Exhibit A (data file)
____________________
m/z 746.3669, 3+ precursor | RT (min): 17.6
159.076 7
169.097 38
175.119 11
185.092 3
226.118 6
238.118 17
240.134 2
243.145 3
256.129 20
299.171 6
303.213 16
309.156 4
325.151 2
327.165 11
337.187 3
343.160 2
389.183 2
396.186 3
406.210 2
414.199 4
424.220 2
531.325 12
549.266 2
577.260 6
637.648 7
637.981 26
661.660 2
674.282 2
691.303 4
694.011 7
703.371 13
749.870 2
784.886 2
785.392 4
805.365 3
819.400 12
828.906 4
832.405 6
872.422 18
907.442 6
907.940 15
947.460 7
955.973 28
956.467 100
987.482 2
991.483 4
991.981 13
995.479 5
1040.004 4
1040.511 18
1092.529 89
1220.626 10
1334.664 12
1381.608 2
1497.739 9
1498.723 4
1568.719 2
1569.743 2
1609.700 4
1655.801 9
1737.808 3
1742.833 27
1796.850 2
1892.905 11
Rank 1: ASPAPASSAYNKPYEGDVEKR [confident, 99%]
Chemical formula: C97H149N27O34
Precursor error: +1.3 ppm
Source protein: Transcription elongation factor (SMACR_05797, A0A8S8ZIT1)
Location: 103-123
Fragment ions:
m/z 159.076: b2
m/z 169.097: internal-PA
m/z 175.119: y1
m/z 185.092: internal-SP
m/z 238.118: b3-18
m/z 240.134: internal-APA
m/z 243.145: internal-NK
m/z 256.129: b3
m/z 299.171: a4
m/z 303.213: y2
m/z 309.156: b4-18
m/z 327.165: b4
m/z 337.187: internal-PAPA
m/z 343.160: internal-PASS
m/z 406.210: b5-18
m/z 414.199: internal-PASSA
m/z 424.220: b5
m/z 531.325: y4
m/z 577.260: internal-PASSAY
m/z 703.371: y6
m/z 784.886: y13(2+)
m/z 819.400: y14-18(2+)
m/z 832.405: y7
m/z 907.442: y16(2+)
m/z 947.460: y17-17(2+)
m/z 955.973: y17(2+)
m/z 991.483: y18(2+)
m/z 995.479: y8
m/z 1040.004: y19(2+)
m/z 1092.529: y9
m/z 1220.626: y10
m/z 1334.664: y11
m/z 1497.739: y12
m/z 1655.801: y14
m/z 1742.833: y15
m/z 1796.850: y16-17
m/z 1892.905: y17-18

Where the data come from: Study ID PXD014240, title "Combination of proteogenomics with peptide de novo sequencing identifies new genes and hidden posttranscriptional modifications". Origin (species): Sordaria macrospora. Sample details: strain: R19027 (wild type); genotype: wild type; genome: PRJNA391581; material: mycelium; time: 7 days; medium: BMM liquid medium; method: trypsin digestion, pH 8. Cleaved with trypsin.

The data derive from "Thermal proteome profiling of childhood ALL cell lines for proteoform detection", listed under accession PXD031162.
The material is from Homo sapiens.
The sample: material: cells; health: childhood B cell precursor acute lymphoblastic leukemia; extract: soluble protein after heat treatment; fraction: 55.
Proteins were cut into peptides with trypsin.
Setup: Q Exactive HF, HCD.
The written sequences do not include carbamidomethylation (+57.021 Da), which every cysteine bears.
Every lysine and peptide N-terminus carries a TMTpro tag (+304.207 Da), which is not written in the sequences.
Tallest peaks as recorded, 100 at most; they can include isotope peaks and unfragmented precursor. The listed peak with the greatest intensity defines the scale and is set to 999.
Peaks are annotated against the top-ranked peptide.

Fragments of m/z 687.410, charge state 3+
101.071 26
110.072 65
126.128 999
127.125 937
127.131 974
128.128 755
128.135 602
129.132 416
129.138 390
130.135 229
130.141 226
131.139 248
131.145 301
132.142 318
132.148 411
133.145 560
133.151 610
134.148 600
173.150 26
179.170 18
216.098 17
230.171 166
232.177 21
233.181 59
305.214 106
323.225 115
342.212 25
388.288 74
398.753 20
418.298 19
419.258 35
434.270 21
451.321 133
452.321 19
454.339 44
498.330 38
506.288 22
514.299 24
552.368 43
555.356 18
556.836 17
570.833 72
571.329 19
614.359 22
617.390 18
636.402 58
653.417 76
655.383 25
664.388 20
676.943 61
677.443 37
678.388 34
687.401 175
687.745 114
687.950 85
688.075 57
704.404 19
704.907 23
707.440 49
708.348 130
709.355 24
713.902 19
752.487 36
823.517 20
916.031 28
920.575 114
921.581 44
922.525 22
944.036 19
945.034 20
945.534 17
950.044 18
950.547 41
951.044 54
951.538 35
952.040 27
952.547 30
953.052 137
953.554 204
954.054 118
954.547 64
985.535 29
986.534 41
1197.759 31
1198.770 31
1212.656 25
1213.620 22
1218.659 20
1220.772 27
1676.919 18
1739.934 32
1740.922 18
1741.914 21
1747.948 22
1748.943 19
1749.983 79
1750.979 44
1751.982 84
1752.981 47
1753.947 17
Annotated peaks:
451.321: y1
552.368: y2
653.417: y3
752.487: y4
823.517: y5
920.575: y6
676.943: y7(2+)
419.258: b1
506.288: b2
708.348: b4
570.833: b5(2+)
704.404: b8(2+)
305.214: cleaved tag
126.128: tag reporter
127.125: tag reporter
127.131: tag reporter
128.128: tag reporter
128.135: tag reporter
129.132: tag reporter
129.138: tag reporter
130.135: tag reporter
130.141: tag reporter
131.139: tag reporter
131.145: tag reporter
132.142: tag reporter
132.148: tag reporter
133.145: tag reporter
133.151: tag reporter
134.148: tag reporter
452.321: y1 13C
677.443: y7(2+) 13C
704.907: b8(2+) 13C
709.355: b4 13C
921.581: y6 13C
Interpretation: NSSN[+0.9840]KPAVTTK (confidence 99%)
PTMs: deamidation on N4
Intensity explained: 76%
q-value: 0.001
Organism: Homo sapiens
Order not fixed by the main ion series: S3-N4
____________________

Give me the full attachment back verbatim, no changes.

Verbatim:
m/z 746.3669, 3+ precursor | RT (min): 17.6
159.076 7
169.097 38
175.119 11
185.092 3
226.118 6
238.118 17
240.134 2
243.145 3
256.129 20
299.171 6
303.213 16
309.156 4
325.151 2
327.165 11
337.187 3
343.160 2
389.183 2
396.186 3
406.210 2
414.199 4
424.220 2
531.325 12
549.266 2
577.260 6
637.648 7
637.981 26
661.660 2
674.282 2
691.303 4
694.011 7
703.371 13
749.870 2
784.886 2
785.392 4
805.365 3
819.400 12
828.906 4
832.405 6
872.422 18
907.442 6
907.940 15
947.460 7
955.973 28
956.467 100
987.482 2
991.483 4
991.981 13
995.479 5
1040.004 4
1040.511 18
1092.529 89
1220.626 10
1334.664 12
1381.608 2
1497.739 9
1498.723 4
1568.719 2
1569.743 2
1609.700 4
1655.801 9
1737.808 3
1742.833 27
1796.850 2
1892.905 11
Rank 1: ASPAPASSAYNKPYEGDVEKR [confident, 99%]
Chemical formula: C97H149N27O34
Precursor error: +1.3 ppm
Source protein: Transcription elongation factor (SMACR_05797, A0A8S8ZIT1)
Location: 103-123
Fragment ions:
m/z 159.076: b2
m/z 169.097: internal-PA
m/z 175.119: y1
m/z 185.092: internal-SP
m/z 238.118: b3-18
m/z 240.134: internal-APA
m/z 243.145: internal-NK
m/z 256.129: b3
m/z 299.171: a4
m/z 303.213: y2
m/z 309.156: b4-18
m/z 327.165: b4
m/z 337.187: internal-PAPA
m/z 343.160: internal-PASS
m/z 406.210: b5-18
m/z 414.199: internal-PASSA
m/z 424.220: b5
m/z 531.325: y4
m/z 577.260: internal-PASSAY
m/z 703.371: y6
m/z 784.886: y13(2+)
m/z 819.400: y14-18(2+)
m/z 832.405: y7
m/z 907.442: y16(2+)
m/z 947.460: y17-17(2+)
m/z 955.973: y17(2+)
m/z 991.483: y18(2+)
m/z 995.479: y8
m/z 1040.004: y19(2+)
m/z 1092.529: y9
m/z 1220.626: y10
m/z 1334.664: y11
m/z 1497.739: y12
m/z 1655.801: y14
m/z 1742.833: y15
m/z 1796.850: y16-17
m/z 1892.905: y17-18

Where the data come from: Study ID PXD014240, title "Combination of proteogenomics with peptide de novo sequencing identifies new genes and hidden posttranscriptional modifications". Origin (species): Sordaria macrospora. Sample details: strain: R19027 (wild type); genotype: wild type; genome: PRJNA391581; material: mycelium; time: 7 days; medium: BMM liquid medium; method: trypsin digestion, pH 8. Cleaved with trypsin.

The data derive from "Thermal proteome profiling of childhood ALL cell lines for proteoform detection", listed under accession PXD031162.
The material is from Homo sapiens.
The sample: material: cells; health: childhood B cell precursor acute lymphoblastic leukemia; extract: soluble protein after heat treatment; fraction: 55.
Proteins were cut into peptides with trypsin.
Setup: Q Exactive HF, HCD.
The written sequences do not include carbamidomethylation (+57.021 Da), which every cysteine bears.
Every lysine and peptide N-terminus carries a TMTpro tag (+304.207 Da), which is not written in the sequences.
Tallest peaks as recorded, 100 at most; they can include isotope peaks and unfragmented precursor. The listed peak with the greatest intensity defines the scale and is set to 999.
Peaks are annotated against the top-ranked peptide.

Fragments of m/z 687.410, charge state 3+
101.071 26
110.072 65
126.128 999
127.125 937
127.131 974
128.128 755
128.135 602
129.132 416
129.138 390
130.135 229
130.141 226
131.139 248
131.145 301
132.142 318
132.148 411
133.145 560
133.151 610
134.148 600
173.150 26
179.170 18
216.098 17
230.171 166
232.177 21
233.181 59
305.214 106
323.225 115
342.212 25
388.288 74
398.753 20
418.298 19
419.258 35
434.270 21
451.321 133
452.321 19
454.339 44
498.330 38
506.288 22
514.299 24
552.368 43
555.356 18
556.836 17
570.833 72
571.329 19
614.359 22
617.390 18
636.402 58
653.417 76
655.383 25
664.388 20
676.943 61
677.443 37
678.388 34
687.401 175
687.745 114
687.950 85
688.075 57
704.404 19
704.907 23
707.440 49
708.348 130
709.355 24
713.902 19
752.487 36
823.517 20
916.031 28
920.575 114
921.581 44
922.525 22
944.036 19
945.034 20
945.534 17
950.044 18
950.547 41
951.044 54
951.538 35
952.040 27
952.547 30
953.052 137
953.554 204
954.054 118
954.547 64
985.535 29
986.534 41
1197.759 31
1198.770 31
1212.656 25
1213.620 22
1218.659 20
1220.772 27
1676.919 18
1739.934 32
1740.922 18
1741.914 21
1747.948 22
1748.943 19
1749.983 79
1750.979 44
1751.982 84
1752.981 47
1753.947 17
Annotated peaks:
451.321: y1
552.368: y2
653.417: y3
752.487: y4
823.517: y5
920.575: y6
676.943: y7(2+)
419.258: b1
506.288: b2
708.348: b4
570.833: b5(2+)
704.404: b8(2+)
305.214: cleaved tag
126.128: tag reporter
127.125: tag reporter
127.131: tag reporter
128.128: tag reporter
128.135: tag reporter
129.132: tag reporter
129.138: tag reporter
130.135: tag reporter
130.141: tag reporter
131.139: tag reporter
131.145: tag reporter
132.142: tag reporter
132.148: tag reporter
133.145: tag reporter
133.151: tag reporter
134.148: tag reporter
452.321: y1 13C
677.443: y7(2+) 13C
704.907: b8(2+) 13C
709.355: b4 13C
921.581: y6 13C
Interpretation: NSSN[+0.9840]KPAVTTK (confidence 99%)
PTMs: deamidation on N4
Intensity explained: 76%
q-value: 0.001
Organism: Homo sapiens
Order not fixed by the main ion series: S3-N4